- The Substance of Coinage: The Role of Scientific Analysis in Ancient Numismatics
- Archaic and Classical Greek Coinage
- The Monetary Background of Early Coinage
- Asia Minor to the Ionian Revolt
- The Coinage of the Persian Empire
- The Coinage of Athens, Sixth to First Century B.C.
- Aegina, the Cyclades, and Crete
- The Coinage of Italy
- The Coinage of Sicily
- Greece and the Balkans to 360 B.C.
- The Hellenistic World
- Royal Hellenistic Coinages: From Alexander to Mithradates
- The Hellenistic World: The Cities of Mainland Greece and Asia Minor
- The Coinage of the Ptolemies
- The Seleucids
- Greek Coinages of Palestine
- The Coinage of the Parthians
- The Roman World
- Early Roman Coinage and Its Italian Context
- The Denarius Coinage of the Roman Republic
- The Julio-Claudians
- The Ancient Coinages of the Iberian Peninsula
- Flavian Coinage
- The Coinage of the Roman Provinces through Hadrian
- Trajan and Hadrian
- Antonine Coinage
- The Provinces after Commodus
- Syria in the Roman Period, 64 BC–AD 260
- Roman Coinages of Palestine
- The Severans
- From Gordian III to the Gallic Empire (AD 238–274)
- The Later Third Century
- The Coinage of Roman Egypt
- Tetrarchy and the House of Constantine
- The Coinage of the Later Roman Empire, 364–498
- The Transformation of the West
- Marks of Value (Certain and Possible) on Late Roman Coins <i>with</i> Intrinsic Values (from Aurelian)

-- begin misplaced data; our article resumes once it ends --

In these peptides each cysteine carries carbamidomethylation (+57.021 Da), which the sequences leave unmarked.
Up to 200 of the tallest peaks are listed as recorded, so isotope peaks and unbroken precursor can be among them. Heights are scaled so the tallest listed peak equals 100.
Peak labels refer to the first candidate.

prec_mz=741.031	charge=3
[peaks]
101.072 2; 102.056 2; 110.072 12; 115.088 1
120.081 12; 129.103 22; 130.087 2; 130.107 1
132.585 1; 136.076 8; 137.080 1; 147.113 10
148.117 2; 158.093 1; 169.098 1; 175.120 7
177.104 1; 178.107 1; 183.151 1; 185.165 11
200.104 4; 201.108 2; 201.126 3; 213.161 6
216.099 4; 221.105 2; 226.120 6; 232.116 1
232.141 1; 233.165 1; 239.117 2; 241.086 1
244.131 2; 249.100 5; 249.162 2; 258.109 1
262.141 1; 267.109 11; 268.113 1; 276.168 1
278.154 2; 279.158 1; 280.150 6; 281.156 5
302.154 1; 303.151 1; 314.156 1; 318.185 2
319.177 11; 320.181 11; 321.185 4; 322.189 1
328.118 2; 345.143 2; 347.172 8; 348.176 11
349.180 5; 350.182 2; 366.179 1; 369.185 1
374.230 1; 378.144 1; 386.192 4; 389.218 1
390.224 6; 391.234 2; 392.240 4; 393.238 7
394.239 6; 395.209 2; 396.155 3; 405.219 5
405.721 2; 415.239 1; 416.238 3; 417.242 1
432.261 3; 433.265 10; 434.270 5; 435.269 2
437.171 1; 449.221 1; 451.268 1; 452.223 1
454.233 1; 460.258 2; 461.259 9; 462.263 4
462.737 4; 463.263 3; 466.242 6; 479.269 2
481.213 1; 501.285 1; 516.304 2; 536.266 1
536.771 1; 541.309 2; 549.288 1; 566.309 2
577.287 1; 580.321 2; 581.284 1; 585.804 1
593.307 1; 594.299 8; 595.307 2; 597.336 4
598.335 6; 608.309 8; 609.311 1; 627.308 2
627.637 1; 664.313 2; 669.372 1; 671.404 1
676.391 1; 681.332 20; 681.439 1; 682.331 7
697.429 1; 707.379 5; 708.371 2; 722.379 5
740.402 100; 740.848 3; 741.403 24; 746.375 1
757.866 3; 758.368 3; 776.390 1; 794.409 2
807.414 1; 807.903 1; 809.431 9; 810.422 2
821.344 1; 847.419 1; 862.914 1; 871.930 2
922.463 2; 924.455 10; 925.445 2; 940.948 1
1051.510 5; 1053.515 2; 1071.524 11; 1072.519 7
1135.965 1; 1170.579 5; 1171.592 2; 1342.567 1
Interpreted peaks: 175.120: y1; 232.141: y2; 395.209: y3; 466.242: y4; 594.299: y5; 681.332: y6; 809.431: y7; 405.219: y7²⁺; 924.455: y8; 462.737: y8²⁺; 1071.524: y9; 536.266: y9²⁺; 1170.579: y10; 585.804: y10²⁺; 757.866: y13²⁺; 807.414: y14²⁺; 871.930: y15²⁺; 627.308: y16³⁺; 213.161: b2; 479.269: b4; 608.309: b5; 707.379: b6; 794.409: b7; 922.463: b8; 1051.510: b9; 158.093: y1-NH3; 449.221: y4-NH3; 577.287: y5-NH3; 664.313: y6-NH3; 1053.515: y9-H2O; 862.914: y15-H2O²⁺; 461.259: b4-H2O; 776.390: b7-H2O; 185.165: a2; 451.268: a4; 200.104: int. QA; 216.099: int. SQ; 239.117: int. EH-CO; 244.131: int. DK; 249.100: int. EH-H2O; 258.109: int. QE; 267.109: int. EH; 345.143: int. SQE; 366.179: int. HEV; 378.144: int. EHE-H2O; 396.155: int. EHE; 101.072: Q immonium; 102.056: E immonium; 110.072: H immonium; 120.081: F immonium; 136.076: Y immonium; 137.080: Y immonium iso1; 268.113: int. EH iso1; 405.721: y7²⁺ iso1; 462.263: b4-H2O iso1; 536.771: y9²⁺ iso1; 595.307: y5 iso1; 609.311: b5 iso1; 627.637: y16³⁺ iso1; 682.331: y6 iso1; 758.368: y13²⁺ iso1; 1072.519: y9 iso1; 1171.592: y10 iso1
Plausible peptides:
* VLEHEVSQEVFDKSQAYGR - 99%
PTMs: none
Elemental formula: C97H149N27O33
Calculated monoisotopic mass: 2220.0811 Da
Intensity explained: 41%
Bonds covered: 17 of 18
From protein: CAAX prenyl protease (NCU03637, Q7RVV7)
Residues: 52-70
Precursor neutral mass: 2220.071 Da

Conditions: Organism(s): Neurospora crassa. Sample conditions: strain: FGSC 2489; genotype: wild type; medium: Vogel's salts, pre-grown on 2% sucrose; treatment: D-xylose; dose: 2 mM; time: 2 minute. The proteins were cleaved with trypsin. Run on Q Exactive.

- Earliest Christian Symbols on Roman Coinsrichard abdy
Abstract and Keywords
The Arsacids were the ruling dynasty of Parthia between the middle of the third century BC and AD 224. There is no Parthian coinage in gold, since Vonones's alleged gold coins have been shown to be modern forgeries. The silver drachm was the main denomination, on a modified Attic standard of around 4 g. Silver denominations also include tetradrachms, struck from the conquest of Mesopotamia around 140 BC down to the end of the dynasty, and smaller fractions, such as obols, diobols, and triobols, appearing on a rather irregular basis during the first half of the dynasty down to the time of Orodes II. Bronze provided the medium for small change in everyday local circulation. At various intervals throughout the Parthian period, autonomous city coinages were also struck in bronze, as mainly attested for Seleucia, and to a lesser extent for Susa and Ecbatana.
Fabrizio Sinisi is Wissenschaftliche Mitarbeiter in the Numismatic Commission of the Austrian Academy of Sciences, Vienna.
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